Carolina Hurricanes

Skinner, Zykov give Hurricanes strong 1-2 offensive punch

It was a little more than seven hours before game time Thursday and Jeff Skinner was looking for answers.

The Carolina Hurricanes forward, the team’s best sniper, had not scored a goal in 13 games. He was stuck on 20 goals for the season, getting enough shots but not finding the net.

Asked to assess his season, Skinner said, “Not that great, I think. Obviously not ideal. It’s frustrating. I think you look … I don’t know, there are a lot of words to sort of sum it up.”

Skinner had a career-high 37 goals last season and was torrid down the stretch. But as the Canes faded out of playoff contention this season, Skinner could not do what he does best, score goals, to change it.

“It’s frustrating when you get opportunities to impact the outcome of games and you’re not able to finish those chances,” he said.

The Canes' Jeff Skinner (53) celebrates his goal with Haydn Fleury (4) and Phillip Di Giuseppe (34) during the first period. Chris Seward

As if determined to change that, and quickly, Skinner scored 48 seconds into the game Thursday against the Arizona Coyotes at PNC Arena. He then had the game-winner with 1:58 left in regulation, scoring off the rush with a sharp backhander past goalie Darcy Kuemper in the 6-5 victory.

Skinner was on a line with Elias Lindholm at center and Phil Di Giuseppe on the right wing, Di Giuseppe finishing with a goal and two assists and Lindholm two assists — eight points in all for the line.

“Phil and ‘Lindy’ were hard on pucks, making plays all night,” Skinner said. “It was fun playing with those two.”

That from a veteran forward who now has 202 career goals. Imagine how much fun it was for a rookie forward who had one goal before the game and now has three.

Valentin Zykov scored his first career goal in his NHL debut last season for the Hurricanes after being recalled from the Charlotte Checkers of the AHL. Injured in his second game, Zykov did not play again.

As Zykov continued to pile up goals for the Checkers this season — 15, 20, 25, 30 — many began to wonder when the 6-1, 224-pound Russian would get the call, get to play. It’s not as if the Canes were scoring many goals, and Zykov was leading the AHL.

But Zykov, 22, is up now and playing. He wasn’t that noticeable in his first game on Tuesday in the Canes’ miserable 7-3 loss to Edmonton, but drew everyone’s attention Thursday, scoring twice and being named the game’s first star.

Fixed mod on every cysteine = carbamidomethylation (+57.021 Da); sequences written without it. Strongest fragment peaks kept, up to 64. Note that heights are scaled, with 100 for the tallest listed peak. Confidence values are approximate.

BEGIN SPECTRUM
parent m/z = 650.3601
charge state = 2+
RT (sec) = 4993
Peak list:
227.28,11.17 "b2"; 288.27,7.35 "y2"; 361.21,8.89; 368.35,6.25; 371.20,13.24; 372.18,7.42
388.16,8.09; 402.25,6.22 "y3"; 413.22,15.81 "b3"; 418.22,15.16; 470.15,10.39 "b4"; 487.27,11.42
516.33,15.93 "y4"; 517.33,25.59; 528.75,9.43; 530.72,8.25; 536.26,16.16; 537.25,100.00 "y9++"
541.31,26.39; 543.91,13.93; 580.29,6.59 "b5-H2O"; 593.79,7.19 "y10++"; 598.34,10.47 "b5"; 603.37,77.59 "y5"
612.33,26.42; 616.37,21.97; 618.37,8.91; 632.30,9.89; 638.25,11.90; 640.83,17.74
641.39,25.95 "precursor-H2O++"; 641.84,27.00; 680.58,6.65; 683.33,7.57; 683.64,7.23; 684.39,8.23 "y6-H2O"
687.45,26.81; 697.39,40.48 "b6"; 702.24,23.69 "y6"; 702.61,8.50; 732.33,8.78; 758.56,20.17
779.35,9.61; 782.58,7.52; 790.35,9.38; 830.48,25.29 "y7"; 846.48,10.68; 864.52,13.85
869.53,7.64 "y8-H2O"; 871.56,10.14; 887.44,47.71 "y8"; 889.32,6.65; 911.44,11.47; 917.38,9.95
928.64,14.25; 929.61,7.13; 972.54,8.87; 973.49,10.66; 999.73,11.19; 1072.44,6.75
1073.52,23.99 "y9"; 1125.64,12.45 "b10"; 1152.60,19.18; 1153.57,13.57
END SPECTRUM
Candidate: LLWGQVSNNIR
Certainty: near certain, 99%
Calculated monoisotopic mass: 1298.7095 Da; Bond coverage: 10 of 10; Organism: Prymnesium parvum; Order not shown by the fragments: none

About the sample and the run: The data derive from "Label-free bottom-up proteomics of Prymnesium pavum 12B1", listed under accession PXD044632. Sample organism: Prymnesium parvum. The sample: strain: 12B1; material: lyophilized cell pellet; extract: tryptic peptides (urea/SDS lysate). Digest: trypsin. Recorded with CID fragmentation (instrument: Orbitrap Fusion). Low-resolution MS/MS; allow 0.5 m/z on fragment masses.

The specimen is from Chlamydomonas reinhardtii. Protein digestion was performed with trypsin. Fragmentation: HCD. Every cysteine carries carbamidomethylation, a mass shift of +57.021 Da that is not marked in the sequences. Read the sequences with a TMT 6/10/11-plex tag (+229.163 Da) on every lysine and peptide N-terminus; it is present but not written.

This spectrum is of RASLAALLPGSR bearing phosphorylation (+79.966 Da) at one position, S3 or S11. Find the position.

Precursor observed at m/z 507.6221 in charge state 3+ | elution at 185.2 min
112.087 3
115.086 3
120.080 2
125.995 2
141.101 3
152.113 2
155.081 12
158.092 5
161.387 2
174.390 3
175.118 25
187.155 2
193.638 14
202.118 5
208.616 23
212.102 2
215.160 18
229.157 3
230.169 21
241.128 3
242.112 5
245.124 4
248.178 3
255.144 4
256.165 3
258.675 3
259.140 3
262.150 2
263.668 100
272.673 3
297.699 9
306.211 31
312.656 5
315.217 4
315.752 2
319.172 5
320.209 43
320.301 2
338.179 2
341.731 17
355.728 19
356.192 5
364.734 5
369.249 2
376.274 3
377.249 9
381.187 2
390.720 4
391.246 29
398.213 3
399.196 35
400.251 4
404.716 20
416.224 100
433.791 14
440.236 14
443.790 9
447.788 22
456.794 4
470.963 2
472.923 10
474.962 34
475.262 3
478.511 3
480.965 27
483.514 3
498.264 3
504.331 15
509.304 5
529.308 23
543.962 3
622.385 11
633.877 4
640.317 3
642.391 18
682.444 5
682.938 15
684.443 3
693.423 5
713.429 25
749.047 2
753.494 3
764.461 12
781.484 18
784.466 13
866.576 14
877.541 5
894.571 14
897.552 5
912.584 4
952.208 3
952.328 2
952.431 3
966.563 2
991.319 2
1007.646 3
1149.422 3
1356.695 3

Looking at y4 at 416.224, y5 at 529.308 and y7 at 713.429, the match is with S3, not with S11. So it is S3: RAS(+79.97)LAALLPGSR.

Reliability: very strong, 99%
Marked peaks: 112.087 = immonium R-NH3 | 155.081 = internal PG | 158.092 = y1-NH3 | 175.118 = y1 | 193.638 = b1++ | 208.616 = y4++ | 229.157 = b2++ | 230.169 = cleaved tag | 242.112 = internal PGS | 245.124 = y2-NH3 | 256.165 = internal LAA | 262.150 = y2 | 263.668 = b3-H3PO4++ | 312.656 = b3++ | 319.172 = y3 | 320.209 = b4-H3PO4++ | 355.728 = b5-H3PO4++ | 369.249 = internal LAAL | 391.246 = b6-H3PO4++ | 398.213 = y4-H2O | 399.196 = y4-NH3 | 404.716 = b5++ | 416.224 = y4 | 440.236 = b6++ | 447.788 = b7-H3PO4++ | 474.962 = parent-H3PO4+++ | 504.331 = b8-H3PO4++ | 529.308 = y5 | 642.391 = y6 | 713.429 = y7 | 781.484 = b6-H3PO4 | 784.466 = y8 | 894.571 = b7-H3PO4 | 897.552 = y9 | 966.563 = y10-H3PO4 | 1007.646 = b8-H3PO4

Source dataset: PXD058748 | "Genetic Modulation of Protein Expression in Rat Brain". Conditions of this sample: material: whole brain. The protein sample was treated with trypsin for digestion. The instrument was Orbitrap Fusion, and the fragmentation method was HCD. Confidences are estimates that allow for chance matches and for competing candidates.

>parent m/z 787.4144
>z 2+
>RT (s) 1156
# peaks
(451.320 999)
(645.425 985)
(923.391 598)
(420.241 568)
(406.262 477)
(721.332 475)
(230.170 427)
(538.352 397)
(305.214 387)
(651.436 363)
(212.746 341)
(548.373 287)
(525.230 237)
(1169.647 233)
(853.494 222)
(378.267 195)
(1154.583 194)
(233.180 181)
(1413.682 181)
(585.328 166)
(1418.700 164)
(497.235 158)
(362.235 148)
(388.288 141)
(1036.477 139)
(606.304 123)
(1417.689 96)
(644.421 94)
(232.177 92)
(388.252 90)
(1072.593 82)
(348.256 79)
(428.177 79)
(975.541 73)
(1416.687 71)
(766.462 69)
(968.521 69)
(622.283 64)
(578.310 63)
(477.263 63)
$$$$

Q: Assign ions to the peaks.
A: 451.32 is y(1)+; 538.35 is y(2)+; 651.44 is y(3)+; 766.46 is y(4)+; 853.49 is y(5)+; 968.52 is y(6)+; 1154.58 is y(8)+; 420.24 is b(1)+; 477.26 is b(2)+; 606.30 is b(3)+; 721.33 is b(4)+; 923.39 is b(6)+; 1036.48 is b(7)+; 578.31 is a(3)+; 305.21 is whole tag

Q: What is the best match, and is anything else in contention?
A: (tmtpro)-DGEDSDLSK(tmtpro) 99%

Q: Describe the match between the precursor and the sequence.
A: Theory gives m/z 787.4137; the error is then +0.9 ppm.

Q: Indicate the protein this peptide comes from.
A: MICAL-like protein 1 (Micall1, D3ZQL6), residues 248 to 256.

Placed on a line with Sebastian Aho and Teuvo Teravainen, Zykov first flashed down the slot and scored in the first period off an Aho pass. He scored again midway through the third, barreling his way to the crease and banging the puck in for a 5-5 tie.

The Canes' Valentin Zykov (73) celebrates his second goal of the game with Sebastian Aho (20) and Teuvo Teravainen (86) after he scored against the Coyotes' Darcy Kuemper (35) and Luke Schenn (2) during the third period. The Canes beat the Coyotes 6-5. Chris Seward

“He’s a big, heavy, thick guy and he’s got some courage and he goes to the net,” Canes coach Bill Peters said.

Zykov scored 16 goals in 66 games for the Checkers a year ago, but said he went to a longer stick this past November.

“A little longer and with a different curve,” he said. “Not a big adjustment. But with the new one I had more control of the puck.”

Saying he often played on a line with center Lucas Wallmark and winger Andrew Miller in Charlotte, Zykov started scoring. His 32 goals, 16 on the power player, led the AHL when he was recalled this week.

“It all depends on who you’re playing with,” Zykov said. “You can’t really have like all three guys being shooters. You always need a guy feeding you, the guy who executes. I just try to adjust to my partners and we have good chemistry.”

Zykov is the first Russian-born skater to score 30 goals or more in an AHL season since Artem Anisimov in the 2008–09 season. But his focus now in on staying on that line with Aho and Teravainen.

“I have more confidence and feel more comfortable this time,” Zykov said of being with the Canes.

For Skinner, it may be more a sense of relief. Before the game, he talked of continuing to work and generate scoring chances. “Sooner or later it will go in,” he said.

It did. Twice.